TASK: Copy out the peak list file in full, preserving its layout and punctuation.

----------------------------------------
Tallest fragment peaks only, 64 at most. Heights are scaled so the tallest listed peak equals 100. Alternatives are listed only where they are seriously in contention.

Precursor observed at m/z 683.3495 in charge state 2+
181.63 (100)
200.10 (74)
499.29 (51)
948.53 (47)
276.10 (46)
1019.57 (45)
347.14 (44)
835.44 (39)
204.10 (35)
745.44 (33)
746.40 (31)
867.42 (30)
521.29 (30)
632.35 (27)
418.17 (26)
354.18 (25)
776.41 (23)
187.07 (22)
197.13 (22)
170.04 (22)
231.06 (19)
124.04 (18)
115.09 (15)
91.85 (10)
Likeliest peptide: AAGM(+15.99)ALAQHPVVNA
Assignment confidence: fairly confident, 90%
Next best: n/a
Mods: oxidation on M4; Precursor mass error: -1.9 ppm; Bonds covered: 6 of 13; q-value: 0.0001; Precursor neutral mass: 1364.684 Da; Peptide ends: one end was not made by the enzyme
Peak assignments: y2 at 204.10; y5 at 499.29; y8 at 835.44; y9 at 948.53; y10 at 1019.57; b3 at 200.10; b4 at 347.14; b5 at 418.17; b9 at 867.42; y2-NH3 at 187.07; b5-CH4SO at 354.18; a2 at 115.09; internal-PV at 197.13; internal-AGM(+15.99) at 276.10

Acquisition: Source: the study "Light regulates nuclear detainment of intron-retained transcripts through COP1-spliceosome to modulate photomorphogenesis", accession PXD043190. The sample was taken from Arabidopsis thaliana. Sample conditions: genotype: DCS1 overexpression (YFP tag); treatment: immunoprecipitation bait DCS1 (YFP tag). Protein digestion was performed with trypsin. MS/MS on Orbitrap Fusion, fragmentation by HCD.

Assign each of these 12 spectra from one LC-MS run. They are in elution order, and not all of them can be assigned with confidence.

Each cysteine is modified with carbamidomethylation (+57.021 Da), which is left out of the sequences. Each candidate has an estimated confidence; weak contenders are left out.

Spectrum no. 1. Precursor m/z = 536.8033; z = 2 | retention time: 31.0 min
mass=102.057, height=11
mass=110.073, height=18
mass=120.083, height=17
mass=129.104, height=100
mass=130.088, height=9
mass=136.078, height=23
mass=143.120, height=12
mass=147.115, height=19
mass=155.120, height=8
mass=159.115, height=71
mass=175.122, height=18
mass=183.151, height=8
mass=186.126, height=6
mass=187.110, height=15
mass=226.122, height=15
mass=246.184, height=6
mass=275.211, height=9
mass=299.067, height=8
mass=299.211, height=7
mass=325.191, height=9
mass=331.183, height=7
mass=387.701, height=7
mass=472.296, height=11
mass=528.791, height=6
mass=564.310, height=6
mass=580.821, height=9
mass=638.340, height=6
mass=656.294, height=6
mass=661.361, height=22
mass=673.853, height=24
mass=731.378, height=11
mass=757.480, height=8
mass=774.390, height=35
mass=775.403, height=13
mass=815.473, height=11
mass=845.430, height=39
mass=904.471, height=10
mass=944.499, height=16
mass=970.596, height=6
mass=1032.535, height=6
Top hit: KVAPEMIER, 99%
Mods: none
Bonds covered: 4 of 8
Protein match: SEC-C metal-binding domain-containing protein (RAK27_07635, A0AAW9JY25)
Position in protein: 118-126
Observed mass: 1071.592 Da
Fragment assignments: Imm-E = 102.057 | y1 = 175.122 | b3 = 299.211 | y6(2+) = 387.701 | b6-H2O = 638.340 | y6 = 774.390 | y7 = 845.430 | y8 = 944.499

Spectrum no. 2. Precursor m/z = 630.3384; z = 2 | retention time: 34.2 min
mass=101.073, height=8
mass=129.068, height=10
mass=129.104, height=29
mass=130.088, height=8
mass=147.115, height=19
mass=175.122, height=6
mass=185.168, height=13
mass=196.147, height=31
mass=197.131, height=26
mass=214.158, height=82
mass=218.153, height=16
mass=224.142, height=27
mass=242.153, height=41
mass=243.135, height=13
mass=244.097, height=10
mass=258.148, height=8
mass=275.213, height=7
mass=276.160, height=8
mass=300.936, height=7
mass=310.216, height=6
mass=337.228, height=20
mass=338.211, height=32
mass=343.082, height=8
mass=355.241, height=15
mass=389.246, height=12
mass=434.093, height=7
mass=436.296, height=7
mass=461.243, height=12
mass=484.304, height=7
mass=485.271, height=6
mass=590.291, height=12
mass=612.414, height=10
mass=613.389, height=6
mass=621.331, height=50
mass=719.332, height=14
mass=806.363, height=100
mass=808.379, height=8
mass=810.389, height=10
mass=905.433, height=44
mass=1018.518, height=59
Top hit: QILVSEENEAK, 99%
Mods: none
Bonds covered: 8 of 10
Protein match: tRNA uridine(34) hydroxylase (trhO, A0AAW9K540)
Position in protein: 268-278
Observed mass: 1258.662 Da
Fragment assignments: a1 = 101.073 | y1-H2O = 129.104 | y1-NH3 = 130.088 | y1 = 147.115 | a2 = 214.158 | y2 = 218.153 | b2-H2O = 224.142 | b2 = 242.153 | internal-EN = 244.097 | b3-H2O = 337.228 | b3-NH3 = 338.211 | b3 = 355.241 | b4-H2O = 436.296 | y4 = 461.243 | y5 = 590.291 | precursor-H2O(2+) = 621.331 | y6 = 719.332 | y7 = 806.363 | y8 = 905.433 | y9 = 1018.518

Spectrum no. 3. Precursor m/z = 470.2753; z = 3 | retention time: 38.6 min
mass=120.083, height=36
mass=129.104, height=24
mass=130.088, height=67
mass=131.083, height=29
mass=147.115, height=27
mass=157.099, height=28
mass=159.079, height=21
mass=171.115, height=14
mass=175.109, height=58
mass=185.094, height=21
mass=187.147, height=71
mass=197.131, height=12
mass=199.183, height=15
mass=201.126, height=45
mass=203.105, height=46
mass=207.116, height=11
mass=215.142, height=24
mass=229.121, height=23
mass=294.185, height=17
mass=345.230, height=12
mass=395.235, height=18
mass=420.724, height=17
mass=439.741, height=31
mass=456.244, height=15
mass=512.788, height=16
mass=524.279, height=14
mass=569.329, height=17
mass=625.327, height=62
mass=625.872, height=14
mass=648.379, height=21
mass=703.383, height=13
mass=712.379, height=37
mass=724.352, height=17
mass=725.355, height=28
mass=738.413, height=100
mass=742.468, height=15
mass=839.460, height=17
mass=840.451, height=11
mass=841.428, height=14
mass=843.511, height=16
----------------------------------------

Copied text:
Tallest fragment peaks only, 64 at most. Heights are scaled so the tallest listed peak equals 100. Alternatives are listed only where they are seriously in contention.

Precursor observed at m/z 683.3495 in charge state 2+
181.63 (100)
200.10 (74)
499.29 (51)
948.53 (47)
276.10 (46)
1019.57 (45)
347.14 (44)
835.44 (39)
204.10 (35)
745.44 (33)
746.40 (31)
867.42 (30)
521.29 (30)
632.35 (27)
418.17 (26)
354.18 (25)
776.41 (23)
187.07 (22)
197.13 (22)
170.04 (22)
231.06 (19)
124.04 (18)
115.09 (15)
91.85 (10)
Likeliest peptide: AAGM(+15.99)ALAQHPVVNA
Assignment confidence: fairly confident, 90%
Next best: n/a
Mods: oxidation on M4; Precursor mass error: -1.9 ppm; Bonds covered: 6 of 13; q-value: 0.0001; Precursor neutral mass: 1364.684 Da; Peptide ends: one end was not made by the enzyme
Peak assignments: y2 at 204.10; y5 at 499.29; y8 at 835.44; y9 at 948.53; y10 at 1019.57; b3 at 200.10; b4 at 347.14; b5 at 418.17; b9 at 867.42; y2-NH3 at 187.07; b5-CH4SO at 354.18; a2 at 115.09; internal-PV at 197.13; internal-AGM(+15.99) at 276.10

Acquisition: Source: the study "Light regulates nuclear detainment of intron-retained transcripts through COP1-spliceosome to modulate photomorphogenesis", accession PXD043190. The sample was taken from Arabidopsis thaliana. Sample conditions: genotype: DCS1 overexpression (YFP tag); treatment: immunoprecipitation bait DCS1 (YFP tag). Protein digestion was performed with trypsin. MS/MS on Orbitrap Fusion, fragmentation by HCD.

Assign each of these 12 spectra from one LC-MS run. They are in elution order, and not all of them can be assigned with confidence.

Each cysteine is modified with carbamidomethylation (+57.021 Da), which is left out of the sequences. Each candidate has an estimated confidence; weak contenders are left out.

Spectrum no. 1. Precursor m/z = 536.8033; z = 2 | retention time: 31.0 min
mass=102.057, height=11
mass=110.073, height=18
mass=120.083, height=17
mass=129.104, height=100
mass=130.088, height=9
mass=136.078, height=23
mass=143.120, height=12
mass=147.115, height=19
mass=155.120, height=8
mass=159.115, height=71
mass=175.122, height=18
mass=183.151, height=8
mass=186.126, height=6
mass=187.110, height=15
mass=226.122, height=15
mass=246.184, height=6
mass=275.211, height=9
mass=299.067, height=8
mass=299.211, height=7
mass=325.191, height=9
mass=331.183, height=7
mass=387.701, height=7
mass=472.296, height=11
mass=528.791, height=6
mass=564.310, height=6
mass=580.821, height=9
mass=638.340, height=6
mass=656.294, height=6
mass=661.361, height=22
mass=673.853, height=24
mass=731.378, height=11
mass=757.480, height=8
mass=774.390, height=35
mass=775.403, height=13
mass=815.473, height=11
mass=845.430, height=39
mass=904.471, height=10
mass=944.499, height=16
mass=970.596, height=6
mass=1032.535, height=6
Top hit: KVAPEMIER, 99%
Mods: none
Bonds covered: 4 of 8
Protein match: SEC-C metal-binding domain-containing protein (RAK27_07635, A0AAW9JY25)
Position in protein: 118-126
Observed mass: 1071.592 Da
Fragment assignments: Imm-E = 102.057 | y1 = 175.122 | b3 = 299.211 | y6(2+) = 387.701 | b6-H2O = 638.340 | y6 = 774.390 | y7 = 845.430 | y8 = 944.499

Spectrum no. 2. Precursor m/z = 630.3384; z = 2 | retention time: 34.2 min
mass=101.073, height=8
mass=129.068, height=10
mass=129.104, height=29
mass=130.088, height=8
mass=147.115, height=19
mass=175.122, height=6
mass=185.168, height=13
mass=196.147, height=31
mass=197.131, height=26
mass=214.158, height=82
mass=218.153, height=16
mass=224.142, height=27
mass=242.153, height=41
mass=243.135, height=13
mass=244.097, height=10
mass=258.148, height=8
mass=275.213, height=7
mass=276.160, height=8
mass=300.936, height=7
mass=310.216, height=6
mass=337.228, height=20
mass=338.211, height=32
mass=343.082, height=8
mass=355.241, height=15
mass=389.246, height=12
mass=434.093, height=7
mass=436.296, height=7
mass=461.243, height=12
mass=484.304, height=7
mass=485.271, height=6
mass=590.291, height=12
mass=612.414, height=10
mass=613.389, height=6
mass=621.331, height=50
mass=719.332, height=14
mass=806.363, height=100
mass=808.379, height=8
mass=810.389, height=10
mass=905.433, height=44
mass=1018.518, height=59
Top hit: QILVSEENEAK, 99%
Mods: none
Bonds covered: 8 of 10
Protein match: tRNA uridine(34) hydroxylase (trhO, A0AAW9K540)
Position in protein: 268-278
Observed mass: 1258.662 Da
Fragment assignments: a1 = 101.073 | y1-H2O = 129.104 | y1-NH3 = 130.088 | y1 = 147.115 | a2 = 214.158 | y2 = 218.153 | b2-H2O = 224.142 | b2 = 242.153 | internal-EN = 244.097 | b3-H2O = 337.228 | b3-NH3 = 338.211 | b3 = 355.241 | b4-H2O = 436.296 | y4 = 461.243 | y5 = 590.291 | precursor-H2O(2+) = 621.331 | y6 = 719.332 | y7 = 806.363 | y8 = 905.433 | y9 = 1018.518

Spectrum no. 3. Precursor m/z = 470.2753; z = 3 | retention time: 38.6 min
mass=120.083, height=36
mass=129.104, height=24
mass=130.088, height=67
mass=131.083, height=29
mass=147.115, height=27
mass=157.099, height=28
mass=159.079, height=21
mass=171.115, height=14
mass=175.109, height=58
mass=185.094, height=21
mass=187.147, height=71
mass=197.131, height=12
mass=199.183, height=15
mass=201.126, height=45
mass=203.105, height=46
mass=207.116, height=11
mass=215.142, height=24
mass=229.121, height=23
mass=294.185, height=17
mass=345.230, height=12
mass=395.235, height=18
mass=420.724, height=17
mass=439.741, height=31
mass=456.244, height=15
mass=512.788, height=16
mass=524.279, height=14
mass=569.329, height=17
mass=625.327, height=62
mass=625.872, height=14
mass=648.379, height=21
mass=703.383, height=13
mass=712.379, height=37
mass=724.352, height=17
mass=725.355, height=28
mass=738.413, height=100
mass=742.468, height=15
mass=839.460, height=17
mass=840.451, height=11
mass=841.428, height=14
mass=843.511, height=16